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Stop and search



Published in Technology , Education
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  • 1. STOP AND SEARCH Kajal Bal
  • 2. AIMS Reasons behind stop and search  Raise public opinions/awareness on stop and search  To discuss if it is ethical 
  • 3. REASONS BEHIND STOP AND SEARCH A police officer has powers to stop and search you if they have ‘reasonable grounds’ to suspect you’re carrying:     illegal drugs a weapon stolen property something which could be used to commit a crime, eg a crowbar
  • 4. You can only be stopped and searched without reasonable grounds if it has been approved by a senior police officer. This can happen if it is suspected that:  serious violence could take place  you’re carrying a weapon or have used one  you’re in a specific location or area
  • 5. POLICE POWERS   The police have powers to stop and question you at any time - they can search you depending on the situation. A police community support officer (PCSO) must be in uniform when they stop and question you. However a police officer doesn’t always have to be in uniform but if they’re not wearing uniform they must show you their warrant card.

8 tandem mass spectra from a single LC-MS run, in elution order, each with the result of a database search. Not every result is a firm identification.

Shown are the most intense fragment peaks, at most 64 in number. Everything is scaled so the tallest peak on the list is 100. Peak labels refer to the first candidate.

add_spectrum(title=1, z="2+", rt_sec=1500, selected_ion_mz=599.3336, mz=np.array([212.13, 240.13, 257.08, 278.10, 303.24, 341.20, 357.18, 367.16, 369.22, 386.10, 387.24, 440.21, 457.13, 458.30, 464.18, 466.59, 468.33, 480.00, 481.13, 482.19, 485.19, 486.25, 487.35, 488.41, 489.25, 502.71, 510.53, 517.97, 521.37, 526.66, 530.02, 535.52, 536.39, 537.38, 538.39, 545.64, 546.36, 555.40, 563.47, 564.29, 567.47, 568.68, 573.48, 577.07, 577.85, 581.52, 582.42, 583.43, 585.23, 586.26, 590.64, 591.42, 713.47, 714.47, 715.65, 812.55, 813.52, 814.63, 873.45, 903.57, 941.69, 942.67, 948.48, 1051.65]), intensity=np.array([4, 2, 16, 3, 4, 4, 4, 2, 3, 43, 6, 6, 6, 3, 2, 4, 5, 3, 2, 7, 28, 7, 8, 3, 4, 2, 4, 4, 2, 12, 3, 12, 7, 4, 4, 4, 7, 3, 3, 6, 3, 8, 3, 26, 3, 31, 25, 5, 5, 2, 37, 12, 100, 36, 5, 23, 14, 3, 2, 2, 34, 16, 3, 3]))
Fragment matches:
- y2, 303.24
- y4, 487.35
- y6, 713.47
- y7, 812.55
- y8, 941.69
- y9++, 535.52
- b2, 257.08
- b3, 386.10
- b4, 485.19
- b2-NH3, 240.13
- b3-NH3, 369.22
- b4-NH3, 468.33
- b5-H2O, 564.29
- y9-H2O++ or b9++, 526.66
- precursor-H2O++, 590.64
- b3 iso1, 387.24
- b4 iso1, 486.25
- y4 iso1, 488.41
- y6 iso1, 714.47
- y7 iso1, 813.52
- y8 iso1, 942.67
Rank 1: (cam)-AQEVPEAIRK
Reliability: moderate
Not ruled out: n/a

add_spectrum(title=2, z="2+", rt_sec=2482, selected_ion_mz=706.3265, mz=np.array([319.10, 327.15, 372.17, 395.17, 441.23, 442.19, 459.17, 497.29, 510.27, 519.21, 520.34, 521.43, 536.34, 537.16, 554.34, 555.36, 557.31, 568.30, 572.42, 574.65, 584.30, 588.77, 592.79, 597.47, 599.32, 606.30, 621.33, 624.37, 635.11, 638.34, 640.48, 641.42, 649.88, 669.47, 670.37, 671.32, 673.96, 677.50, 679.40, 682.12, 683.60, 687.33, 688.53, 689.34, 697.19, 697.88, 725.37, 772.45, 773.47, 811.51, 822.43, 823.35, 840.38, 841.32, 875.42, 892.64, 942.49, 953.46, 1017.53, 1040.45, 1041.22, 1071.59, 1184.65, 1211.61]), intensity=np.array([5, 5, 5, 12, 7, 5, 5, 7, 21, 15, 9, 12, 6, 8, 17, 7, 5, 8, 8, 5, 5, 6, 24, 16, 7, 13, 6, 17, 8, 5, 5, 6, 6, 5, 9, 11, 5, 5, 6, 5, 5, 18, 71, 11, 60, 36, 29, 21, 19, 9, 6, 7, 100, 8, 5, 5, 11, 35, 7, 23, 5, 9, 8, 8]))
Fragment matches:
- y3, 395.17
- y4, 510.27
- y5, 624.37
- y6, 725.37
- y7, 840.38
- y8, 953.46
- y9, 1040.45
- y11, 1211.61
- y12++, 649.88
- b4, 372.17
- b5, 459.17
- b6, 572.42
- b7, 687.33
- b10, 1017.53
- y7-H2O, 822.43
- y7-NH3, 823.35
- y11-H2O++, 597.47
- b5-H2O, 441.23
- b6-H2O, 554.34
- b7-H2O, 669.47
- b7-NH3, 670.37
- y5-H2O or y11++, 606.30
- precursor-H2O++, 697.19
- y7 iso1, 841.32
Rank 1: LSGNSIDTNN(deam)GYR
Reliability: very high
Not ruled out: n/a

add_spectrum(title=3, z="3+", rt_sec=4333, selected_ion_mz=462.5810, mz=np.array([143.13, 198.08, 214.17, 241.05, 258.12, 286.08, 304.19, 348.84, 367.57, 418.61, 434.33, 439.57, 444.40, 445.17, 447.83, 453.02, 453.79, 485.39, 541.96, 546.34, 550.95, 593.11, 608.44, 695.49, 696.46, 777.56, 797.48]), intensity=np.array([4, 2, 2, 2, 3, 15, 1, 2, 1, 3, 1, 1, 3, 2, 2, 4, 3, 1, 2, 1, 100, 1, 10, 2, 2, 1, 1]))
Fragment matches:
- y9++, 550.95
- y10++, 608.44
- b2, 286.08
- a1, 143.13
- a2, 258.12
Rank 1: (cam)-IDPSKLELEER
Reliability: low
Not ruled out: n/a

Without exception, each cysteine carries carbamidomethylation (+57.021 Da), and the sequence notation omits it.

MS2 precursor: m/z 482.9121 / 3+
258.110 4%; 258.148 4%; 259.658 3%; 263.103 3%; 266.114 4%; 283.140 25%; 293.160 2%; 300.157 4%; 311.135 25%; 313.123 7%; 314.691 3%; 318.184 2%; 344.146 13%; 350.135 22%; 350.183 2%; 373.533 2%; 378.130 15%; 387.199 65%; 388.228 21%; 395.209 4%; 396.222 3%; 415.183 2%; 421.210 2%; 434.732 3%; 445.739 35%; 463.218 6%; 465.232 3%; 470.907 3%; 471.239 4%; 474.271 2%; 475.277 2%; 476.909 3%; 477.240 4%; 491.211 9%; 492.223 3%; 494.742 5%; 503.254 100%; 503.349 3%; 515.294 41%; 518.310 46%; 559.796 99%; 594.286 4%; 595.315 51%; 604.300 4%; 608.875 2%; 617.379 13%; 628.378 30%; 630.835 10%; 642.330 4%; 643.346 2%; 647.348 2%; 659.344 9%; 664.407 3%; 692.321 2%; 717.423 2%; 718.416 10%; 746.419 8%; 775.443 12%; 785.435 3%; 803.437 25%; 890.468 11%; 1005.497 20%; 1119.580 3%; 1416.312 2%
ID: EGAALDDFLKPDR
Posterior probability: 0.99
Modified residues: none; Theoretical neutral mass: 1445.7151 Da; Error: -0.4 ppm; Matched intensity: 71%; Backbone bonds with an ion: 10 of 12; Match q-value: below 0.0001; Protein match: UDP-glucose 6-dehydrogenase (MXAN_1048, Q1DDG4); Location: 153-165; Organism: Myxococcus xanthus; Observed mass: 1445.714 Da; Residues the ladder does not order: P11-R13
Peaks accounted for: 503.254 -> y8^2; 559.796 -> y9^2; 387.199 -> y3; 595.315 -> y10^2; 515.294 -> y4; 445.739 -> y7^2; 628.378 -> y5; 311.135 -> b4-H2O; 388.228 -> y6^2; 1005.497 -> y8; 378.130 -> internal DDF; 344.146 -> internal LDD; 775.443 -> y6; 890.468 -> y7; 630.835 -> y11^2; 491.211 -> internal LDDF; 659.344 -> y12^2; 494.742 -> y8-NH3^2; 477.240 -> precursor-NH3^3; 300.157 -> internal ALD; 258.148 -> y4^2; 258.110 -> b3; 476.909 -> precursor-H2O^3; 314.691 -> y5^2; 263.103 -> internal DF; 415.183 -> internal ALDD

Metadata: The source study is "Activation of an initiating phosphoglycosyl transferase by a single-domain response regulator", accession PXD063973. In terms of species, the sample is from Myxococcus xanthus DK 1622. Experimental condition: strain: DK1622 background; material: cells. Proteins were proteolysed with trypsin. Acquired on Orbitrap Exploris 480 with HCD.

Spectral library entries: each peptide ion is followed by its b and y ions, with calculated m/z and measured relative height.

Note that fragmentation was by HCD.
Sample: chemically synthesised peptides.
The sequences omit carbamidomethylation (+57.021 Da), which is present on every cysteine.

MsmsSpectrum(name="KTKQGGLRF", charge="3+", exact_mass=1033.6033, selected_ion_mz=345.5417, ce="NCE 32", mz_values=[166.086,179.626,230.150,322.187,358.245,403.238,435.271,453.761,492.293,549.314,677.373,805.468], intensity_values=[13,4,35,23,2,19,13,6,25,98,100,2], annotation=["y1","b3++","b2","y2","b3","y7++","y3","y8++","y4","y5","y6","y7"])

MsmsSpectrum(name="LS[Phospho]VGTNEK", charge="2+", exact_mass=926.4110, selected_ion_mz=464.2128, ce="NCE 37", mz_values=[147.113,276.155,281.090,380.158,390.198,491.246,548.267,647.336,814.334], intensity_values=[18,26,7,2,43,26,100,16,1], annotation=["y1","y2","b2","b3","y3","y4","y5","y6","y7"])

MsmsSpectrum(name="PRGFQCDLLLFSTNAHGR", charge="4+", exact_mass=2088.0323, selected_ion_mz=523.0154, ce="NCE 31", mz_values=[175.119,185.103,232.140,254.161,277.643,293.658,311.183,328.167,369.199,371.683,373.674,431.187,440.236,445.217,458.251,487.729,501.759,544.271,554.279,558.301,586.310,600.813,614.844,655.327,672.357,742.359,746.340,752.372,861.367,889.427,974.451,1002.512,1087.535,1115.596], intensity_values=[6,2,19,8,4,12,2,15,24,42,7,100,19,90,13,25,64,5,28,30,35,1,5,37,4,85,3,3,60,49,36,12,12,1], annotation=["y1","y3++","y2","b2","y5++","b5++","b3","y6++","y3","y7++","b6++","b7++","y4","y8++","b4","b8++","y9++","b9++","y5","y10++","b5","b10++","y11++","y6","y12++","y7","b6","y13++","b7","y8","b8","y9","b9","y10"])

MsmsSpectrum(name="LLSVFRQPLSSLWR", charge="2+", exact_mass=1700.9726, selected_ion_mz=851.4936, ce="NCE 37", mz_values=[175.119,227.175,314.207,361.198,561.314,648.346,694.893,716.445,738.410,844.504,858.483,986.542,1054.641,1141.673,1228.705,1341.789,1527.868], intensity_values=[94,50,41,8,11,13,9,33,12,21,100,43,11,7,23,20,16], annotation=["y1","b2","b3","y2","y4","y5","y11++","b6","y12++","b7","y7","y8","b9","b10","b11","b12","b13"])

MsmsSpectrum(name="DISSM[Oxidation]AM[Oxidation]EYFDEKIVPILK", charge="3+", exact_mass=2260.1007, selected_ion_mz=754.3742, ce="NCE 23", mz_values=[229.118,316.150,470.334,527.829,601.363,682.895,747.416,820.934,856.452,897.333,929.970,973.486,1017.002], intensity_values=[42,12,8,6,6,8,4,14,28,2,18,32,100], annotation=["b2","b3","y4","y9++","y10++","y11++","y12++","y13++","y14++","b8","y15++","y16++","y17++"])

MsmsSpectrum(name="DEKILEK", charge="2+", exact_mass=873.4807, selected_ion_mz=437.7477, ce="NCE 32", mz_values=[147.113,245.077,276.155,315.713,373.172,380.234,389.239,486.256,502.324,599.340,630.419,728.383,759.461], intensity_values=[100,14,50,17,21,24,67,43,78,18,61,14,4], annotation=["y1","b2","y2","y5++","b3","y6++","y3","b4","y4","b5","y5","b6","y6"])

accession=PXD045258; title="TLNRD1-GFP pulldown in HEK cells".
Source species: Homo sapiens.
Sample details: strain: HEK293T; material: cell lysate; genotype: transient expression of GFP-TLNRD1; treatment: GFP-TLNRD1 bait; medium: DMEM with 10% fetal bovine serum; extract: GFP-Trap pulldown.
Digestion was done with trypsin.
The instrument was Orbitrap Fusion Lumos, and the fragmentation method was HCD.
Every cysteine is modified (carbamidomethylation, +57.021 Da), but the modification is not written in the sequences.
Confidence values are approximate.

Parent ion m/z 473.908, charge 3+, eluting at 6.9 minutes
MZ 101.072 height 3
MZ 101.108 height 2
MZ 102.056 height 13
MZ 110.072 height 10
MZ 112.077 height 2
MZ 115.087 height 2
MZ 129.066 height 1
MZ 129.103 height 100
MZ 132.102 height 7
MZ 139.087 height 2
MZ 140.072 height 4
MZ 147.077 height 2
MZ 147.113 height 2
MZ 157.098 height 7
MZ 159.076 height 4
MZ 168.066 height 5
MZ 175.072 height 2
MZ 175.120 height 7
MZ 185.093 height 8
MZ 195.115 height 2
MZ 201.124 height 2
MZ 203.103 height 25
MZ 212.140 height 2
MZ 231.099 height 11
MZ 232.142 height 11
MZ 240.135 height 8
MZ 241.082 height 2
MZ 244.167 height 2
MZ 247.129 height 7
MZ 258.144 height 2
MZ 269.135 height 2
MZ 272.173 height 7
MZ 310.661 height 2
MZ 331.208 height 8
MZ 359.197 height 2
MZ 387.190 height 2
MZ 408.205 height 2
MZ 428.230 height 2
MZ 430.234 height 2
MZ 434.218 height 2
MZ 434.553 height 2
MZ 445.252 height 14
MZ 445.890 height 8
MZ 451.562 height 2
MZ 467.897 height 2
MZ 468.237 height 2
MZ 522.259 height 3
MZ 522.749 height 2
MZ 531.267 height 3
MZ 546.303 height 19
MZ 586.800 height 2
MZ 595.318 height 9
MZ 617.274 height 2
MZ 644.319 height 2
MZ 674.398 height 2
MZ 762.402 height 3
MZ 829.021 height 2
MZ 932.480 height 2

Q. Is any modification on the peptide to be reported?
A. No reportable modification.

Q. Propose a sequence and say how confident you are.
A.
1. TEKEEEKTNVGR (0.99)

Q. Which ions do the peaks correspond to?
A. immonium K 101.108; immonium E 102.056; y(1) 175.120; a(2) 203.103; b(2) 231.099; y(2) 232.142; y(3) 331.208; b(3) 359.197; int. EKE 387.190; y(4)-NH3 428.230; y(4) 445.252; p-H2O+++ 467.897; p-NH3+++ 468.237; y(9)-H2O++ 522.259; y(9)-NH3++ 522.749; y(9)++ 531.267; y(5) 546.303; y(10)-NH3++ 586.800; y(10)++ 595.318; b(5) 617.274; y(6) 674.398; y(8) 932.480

• 6.  A police officer has powers to stop you at any time and ask you: -what you’re doing -why you’re in an area and/or where you’re going However, you don’t have to answer any questions the police officer asks you.
  • 7. Criticisms regarding stop and search ethically…
  • 8. The most frequent criticism is that black people are six times more likely to be searched than white people. This is often overemphasised. Britain’s inner-cities, where most searches take place, are not as white as Britain at large, Mr Donaldson says. But that black people are stopped more often even in many rural areas is unsettling. The process can be distressing. Dami Benbow, a black 22-yearold politics student from Lewisham, in south east London, says that when he was stopped, he felt that the officers who searched him were unnecessarily rough.
  • 9. Being searched doesn’t mean you’re being arrested !